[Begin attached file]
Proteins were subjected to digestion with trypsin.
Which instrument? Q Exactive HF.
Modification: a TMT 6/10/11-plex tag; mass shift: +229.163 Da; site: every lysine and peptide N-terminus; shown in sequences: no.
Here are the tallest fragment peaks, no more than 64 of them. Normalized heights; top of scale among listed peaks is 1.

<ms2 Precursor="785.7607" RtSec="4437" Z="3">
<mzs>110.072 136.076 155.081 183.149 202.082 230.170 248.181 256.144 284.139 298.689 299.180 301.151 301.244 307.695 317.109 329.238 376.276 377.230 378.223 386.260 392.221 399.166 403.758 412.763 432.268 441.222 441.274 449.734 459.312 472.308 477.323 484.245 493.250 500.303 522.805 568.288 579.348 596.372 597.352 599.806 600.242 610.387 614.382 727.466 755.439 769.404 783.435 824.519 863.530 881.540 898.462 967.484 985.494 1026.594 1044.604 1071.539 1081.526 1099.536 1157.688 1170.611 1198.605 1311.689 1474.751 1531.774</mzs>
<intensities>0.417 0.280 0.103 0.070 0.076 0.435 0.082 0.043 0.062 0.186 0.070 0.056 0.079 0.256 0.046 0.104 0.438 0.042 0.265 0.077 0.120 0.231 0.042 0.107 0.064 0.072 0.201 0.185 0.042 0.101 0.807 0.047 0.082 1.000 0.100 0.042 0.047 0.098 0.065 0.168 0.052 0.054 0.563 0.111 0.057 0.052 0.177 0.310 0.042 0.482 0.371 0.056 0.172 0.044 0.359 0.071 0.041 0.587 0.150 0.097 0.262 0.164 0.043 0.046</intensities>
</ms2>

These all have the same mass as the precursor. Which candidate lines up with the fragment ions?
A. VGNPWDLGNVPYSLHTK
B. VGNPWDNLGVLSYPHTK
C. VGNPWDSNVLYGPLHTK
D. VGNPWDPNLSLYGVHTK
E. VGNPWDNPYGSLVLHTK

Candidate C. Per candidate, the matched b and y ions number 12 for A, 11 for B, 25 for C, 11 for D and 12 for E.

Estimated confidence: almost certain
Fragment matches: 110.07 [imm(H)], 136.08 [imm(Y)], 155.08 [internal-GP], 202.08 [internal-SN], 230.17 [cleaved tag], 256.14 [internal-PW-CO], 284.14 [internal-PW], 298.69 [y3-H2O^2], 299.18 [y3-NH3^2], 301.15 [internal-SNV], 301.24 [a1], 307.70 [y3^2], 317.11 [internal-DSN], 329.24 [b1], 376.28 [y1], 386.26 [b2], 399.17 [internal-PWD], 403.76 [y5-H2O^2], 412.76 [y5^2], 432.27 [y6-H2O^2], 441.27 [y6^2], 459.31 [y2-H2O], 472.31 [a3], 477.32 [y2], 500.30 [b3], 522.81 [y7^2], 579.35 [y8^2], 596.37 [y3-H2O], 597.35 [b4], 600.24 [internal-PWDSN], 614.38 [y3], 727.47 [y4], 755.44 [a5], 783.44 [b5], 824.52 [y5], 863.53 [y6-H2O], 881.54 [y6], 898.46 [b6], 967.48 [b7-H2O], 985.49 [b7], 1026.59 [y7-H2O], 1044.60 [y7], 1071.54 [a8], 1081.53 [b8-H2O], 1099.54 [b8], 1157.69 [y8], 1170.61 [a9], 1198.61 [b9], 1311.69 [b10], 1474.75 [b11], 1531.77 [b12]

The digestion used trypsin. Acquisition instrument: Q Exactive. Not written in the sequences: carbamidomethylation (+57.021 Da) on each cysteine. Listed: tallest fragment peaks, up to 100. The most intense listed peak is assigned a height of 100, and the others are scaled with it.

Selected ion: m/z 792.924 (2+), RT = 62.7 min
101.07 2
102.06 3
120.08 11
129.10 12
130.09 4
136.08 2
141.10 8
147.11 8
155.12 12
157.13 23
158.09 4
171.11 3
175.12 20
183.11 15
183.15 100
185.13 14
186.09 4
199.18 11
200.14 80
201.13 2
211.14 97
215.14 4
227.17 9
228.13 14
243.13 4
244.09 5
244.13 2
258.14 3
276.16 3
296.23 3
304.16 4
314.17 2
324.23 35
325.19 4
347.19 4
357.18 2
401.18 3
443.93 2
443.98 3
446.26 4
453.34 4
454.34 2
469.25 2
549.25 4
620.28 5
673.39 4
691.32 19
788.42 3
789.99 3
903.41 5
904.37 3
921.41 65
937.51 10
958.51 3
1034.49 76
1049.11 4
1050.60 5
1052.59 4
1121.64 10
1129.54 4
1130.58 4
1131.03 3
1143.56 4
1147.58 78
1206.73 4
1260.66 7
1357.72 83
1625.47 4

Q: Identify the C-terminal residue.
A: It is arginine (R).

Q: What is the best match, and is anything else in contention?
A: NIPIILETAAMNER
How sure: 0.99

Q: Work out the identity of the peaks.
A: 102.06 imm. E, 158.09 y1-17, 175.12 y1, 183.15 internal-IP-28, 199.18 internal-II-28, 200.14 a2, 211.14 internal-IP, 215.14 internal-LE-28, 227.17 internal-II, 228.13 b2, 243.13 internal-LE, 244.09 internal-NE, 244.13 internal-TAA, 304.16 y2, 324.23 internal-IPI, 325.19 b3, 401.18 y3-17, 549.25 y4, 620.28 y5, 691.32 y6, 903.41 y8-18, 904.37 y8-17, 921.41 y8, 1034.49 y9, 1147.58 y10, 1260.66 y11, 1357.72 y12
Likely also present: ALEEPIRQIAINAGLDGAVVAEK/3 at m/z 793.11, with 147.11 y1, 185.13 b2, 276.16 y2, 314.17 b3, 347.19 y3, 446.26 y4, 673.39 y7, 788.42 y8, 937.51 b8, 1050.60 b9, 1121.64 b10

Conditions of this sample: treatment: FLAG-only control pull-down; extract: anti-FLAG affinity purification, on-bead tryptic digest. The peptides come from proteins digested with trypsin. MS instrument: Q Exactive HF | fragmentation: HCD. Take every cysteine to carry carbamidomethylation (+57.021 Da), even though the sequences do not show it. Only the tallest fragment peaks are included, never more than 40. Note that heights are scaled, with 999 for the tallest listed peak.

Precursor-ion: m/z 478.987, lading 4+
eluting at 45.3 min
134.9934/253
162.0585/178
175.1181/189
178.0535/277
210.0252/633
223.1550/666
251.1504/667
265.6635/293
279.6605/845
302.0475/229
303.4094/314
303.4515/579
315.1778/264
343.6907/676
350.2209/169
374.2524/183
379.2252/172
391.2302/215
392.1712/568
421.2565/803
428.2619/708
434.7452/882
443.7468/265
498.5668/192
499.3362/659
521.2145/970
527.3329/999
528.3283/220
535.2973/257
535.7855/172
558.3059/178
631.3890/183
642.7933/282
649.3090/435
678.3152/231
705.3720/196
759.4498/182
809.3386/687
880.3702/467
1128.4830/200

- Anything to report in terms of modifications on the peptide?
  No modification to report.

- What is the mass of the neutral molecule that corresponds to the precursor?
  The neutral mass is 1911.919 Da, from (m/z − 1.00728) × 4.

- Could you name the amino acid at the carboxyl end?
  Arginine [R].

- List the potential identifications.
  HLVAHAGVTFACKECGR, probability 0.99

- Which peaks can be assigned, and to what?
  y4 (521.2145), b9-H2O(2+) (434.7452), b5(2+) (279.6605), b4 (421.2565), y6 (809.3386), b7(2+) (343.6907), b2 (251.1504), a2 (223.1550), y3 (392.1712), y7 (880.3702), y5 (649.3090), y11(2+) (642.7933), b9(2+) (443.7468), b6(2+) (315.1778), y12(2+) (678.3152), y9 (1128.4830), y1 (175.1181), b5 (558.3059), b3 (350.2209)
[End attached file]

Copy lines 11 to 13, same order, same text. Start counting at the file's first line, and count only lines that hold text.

B. VGNPWDNLGVLSYPHTK
C. VGNPWDSNVLYGPLHTK
D. VGNPWDPNLSLYGVHTK